The notification must include an “offer to consult with the local government concerning siting and best management practices for the facility,” an offer that the local government can choose to waive.

The COGCC also said it’s also encouraging the consultation with city officials to take place before the company reaches an agreement with the landowner about where the new wellpad will be located. The energy company must let the COGCC know that it’s consulted with the local government, or that the offer was waived, or an agreement couldn’t be reached, when it files its application with the state, the proposal said.

The COGCC said it wants feedback from the stakeholders on what role another jurisdiction, such as a county or neighboring town, should have if the large facility is located within 1,000 feet of their city or county border.

As for the actual drilling operation, the COGCC said it wants to make sure the “best management practices” available are used. The draft rules also propose a new time limit be imposed on drilling and fracking operations needed to bring the well into operation.

Lepore said in his letter that time limits are needed because “drilling, completion and stimulation operations typically occur around-the-clock and are unavoidably disruptive, particularly when taking place in a UMA (urban mitigation area).”

The time limits aims to reduce disruptions that can’t be eliminated, Lepore said in his letter, although he acknowledged that the time limit could force the new wells to be drilled in phases, with a “quiet period” between the phases.

The proposal focuses on recommendation No. 20, requiring energy companies to share five-year drilling plans with local officials, starting with a requirement that the oil and gas companies register with city officials by March 1, 2016, and share their drilling plans with local officials upon their request.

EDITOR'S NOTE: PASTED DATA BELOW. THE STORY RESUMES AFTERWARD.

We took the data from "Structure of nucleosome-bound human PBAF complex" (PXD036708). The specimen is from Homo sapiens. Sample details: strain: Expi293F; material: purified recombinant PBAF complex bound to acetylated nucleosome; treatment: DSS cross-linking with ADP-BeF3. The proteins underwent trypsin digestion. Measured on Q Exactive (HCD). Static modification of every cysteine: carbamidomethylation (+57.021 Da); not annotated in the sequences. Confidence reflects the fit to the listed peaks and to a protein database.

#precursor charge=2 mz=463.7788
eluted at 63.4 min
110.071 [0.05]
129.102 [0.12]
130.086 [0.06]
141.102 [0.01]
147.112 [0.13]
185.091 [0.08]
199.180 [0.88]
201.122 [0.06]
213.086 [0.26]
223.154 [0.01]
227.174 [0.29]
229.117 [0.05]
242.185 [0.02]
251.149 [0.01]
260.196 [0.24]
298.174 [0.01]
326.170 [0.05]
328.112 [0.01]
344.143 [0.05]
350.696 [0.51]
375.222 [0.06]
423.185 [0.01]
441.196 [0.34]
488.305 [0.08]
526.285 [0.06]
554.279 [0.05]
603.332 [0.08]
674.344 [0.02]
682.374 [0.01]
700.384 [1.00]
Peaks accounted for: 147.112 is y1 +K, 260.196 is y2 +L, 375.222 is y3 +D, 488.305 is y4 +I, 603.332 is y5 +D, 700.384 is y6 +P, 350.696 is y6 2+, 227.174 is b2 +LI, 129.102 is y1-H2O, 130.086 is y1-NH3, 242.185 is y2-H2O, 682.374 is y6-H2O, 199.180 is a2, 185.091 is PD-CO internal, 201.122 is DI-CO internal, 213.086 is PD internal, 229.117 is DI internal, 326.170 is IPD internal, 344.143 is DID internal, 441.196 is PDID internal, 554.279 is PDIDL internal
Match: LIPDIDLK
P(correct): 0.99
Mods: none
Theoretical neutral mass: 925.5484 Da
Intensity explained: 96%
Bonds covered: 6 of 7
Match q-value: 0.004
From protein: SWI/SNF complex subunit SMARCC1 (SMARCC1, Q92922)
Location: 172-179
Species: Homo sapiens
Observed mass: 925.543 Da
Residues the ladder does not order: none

As proposed, the rule doesn’t require energy companies to register with county governments.

Beyond the registration requirement, the COGCC asked for input about how a company should determine what information it needs to share. It noted that relying on information publicly traded energy companies provide to the Securities and Exchange Commission won’t cover private companies that don’t file reports with the SEC.

Lepore did say the agency wants more input on companies sharing information on plans inside a city’s existing boundary as well as in “growth management areas” in areas that the city might be looking at for long-range planning purposes.

The drilling plan information provided also could change, Lepore noted in his letter, because oil prices and the available technology influence activities.

As a result, Lepore’s letter said the rule envision the companies sharing estimates about drilling plans that are “made in good faith using reasonable business judgment based on information known to the operator at the time, and that such estimates are subject to change.”

The COGCC will hold meetings at its offices in Denver with stakeholders to gather input on the draft rules Oct. 14-16.

A special hearing on the rules is scheduled for Nov. 16-17 at the COGCC’s offices in Denver.

Lepore said in his letter that the agency wants the rules in effect as soon as possible.